He would always dive into stuff—like when he came off an Art Ensemble tour, went to Nigeria, and ended up staying in Fela’s camp. Before that trip he had this whole thing about how he was going to be an African and have several wives. Staying around Fela for about six months changed his mind about having more than one wife. When he came back, that’s when we got married. After Fela, one was enough.
I don’t think he was worried about his legacy, but because Art Blakey was also born on October 11, he said, “I guess I won’t be played when I’m gone, because that’s Blakey’s birthday too.”
During the six months that he was sick he got an award from the mayor of Chicago, who declared it Lester Bowie Day. He said Dizzy had told him that when you get one foot in the grave, that’s when they start giving you all these awards.
I told him, You can’t leave me, I’m going to jump in there with you, and he said, “No you’re not.” I asked him what would you do if it was the other way around. He said, “Well I’d be sad for a little while, then I’d sell the house in Brooklyn, and move to Maryland and go fishing.” He was a realist. He handled everything in life that way, and that gives me strength. —Deborah Bowie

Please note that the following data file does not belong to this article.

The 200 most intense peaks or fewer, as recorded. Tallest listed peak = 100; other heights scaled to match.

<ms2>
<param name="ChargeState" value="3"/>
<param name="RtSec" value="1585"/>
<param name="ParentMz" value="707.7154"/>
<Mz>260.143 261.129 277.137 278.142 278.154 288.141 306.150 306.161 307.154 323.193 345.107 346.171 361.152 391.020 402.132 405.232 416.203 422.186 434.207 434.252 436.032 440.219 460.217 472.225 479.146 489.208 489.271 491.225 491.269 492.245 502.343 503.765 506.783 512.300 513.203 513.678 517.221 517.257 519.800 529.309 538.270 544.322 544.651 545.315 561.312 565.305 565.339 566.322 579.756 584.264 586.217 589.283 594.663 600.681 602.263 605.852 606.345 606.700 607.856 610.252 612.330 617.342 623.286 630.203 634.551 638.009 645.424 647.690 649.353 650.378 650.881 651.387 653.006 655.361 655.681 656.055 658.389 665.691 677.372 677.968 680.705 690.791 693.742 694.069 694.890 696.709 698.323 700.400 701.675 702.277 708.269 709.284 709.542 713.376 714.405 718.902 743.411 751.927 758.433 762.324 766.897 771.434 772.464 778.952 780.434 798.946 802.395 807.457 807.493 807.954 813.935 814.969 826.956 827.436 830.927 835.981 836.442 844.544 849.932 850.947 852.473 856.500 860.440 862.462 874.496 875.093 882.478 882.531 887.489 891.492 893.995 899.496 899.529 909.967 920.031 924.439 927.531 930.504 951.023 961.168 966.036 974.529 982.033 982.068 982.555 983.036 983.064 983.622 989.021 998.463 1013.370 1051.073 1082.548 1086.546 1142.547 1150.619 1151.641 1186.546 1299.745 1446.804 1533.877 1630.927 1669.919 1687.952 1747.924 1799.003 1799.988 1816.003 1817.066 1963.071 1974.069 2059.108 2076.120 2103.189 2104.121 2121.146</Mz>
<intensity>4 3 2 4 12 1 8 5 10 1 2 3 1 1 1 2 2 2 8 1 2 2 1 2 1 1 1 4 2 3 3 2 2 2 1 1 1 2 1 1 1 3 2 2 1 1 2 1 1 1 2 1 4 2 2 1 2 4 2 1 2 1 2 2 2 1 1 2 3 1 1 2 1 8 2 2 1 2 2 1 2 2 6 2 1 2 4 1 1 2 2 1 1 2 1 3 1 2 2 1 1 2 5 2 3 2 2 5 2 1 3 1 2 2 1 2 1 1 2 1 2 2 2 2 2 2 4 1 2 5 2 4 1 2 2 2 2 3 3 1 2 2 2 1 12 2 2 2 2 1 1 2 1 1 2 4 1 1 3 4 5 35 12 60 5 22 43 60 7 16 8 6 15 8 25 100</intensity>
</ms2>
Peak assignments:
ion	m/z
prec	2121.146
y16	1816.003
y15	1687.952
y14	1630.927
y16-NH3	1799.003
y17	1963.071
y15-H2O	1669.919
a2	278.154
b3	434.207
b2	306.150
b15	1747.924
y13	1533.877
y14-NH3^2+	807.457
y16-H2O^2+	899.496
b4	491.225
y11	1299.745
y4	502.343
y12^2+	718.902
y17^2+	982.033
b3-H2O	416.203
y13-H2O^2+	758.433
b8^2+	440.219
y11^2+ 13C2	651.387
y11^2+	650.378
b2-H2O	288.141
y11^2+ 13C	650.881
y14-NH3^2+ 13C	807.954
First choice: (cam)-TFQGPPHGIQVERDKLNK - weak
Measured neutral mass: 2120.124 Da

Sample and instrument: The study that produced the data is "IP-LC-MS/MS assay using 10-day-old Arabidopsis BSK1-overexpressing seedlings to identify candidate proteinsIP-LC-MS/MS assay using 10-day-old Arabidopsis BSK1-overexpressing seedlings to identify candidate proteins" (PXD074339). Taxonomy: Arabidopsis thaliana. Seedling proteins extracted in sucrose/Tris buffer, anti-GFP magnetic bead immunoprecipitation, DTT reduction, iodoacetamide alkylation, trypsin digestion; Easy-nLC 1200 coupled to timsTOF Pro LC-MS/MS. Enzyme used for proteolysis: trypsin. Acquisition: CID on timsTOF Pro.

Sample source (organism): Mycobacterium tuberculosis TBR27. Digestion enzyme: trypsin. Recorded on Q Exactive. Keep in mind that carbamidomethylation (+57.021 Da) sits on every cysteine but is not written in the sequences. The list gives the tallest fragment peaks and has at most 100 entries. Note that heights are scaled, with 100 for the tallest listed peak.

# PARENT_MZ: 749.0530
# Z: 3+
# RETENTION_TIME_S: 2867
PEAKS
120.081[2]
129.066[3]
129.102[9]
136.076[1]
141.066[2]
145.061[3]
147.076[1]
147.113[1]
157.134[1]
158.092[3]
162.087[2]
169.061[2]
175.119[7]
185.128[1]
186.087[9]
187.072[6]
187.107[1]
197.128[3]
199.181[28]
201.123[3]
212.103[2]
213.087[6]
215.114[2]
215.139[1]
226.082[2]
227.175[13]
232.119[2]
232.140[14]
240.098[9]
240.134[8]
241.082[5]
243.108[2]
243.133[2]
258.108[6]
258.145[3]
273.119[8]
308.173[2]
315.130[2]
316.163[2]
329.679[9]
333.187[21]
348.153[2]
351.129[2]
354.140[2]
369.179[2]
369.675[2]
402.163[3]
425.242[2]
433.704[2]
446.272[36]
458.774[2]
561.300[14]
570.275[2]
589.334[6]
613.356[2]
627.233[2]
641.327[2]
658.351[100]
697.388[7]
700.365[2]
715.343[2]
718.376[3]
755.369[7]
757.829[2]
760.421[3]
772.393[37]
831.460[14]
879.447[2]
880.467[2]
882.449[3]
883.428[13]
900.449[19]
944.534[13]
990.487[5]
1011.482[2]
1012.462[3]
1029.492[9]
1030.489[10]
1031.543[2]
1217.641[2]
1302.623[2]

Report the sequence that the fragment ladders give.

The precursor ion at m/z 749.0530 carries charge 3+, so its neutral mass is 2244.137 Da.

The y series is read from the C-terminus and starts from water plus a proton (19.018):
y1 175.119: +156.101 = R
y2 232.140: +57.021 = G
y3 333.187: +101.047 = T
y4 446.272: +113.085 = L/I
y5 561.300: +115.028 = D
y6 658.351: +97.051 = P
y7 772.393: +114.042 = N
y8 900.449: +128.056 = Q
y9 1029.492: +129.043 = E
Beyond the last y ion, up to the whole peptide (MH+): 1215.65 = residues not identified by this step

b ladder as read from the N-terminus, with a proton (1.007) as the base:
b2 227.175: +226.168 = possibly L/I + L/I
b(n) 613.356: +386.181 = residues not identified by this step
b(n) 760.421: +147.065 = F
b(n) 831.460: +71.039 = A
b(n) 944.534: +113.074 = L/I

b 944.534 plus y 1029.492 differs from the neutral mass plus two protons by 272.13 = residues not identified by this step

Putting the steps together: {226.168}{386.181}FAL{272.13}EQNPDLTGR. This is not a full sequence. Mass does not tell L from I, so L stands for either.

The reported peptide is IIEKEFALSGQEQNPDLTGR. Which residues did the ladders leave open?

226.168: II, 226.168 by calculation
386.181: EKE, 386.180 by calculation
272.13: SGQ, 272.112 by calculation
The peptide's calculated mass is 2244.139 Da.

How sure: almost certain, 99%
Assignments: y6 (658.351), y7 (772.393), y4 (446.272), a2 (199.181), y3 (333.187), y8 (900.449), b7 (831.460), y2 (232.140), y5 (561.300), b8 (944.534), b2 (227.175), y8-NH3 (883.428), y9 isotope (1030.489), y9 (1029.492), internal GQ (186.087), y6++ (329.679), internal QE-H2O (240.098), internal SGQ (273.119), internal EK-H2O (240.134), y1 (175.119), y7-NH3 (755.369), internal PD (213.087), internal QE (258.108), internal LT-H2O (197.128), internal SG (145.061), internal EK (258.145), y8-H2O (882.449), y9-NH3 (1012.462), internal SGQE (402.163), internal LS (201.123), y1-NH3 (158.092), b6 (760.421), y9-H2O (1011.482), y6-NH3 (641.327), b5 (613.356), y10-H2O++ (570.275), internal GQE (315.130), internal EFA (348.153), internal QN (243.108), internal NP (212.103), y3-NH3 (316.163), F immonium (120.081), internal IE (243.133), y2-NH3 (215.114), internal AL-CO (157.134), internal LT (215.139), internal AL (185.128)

Ain’t nobody ever did shit for us, and we never made it an issue of getting into the politics of the mainstream. We were never part of that, never have been, and never will be. That’s why they can all really kiss our asses now. They labeled what we did “hate music”—weird, avant-garde—and Lester never got his proper credit as an innovator of the trumpet tradition, but we’re happy with how things turned out. We’re not bitter or complaining. We realized early on that there was some kind of game going on. Understanding that to be a given, we kicked ourselves in the ass every morning to do what had to be done: taxes, office work, orientation for roadies, maintenance of our vehicles, blah blah blah. We have our own publishing company and we’ve paid for all of our shit. Fifty percent of the income the Art Ensemble makes goes into production, 50 or more, minimum. What does this shit mean? It means I’m sitting up in my goddamn 15-room house winterizing.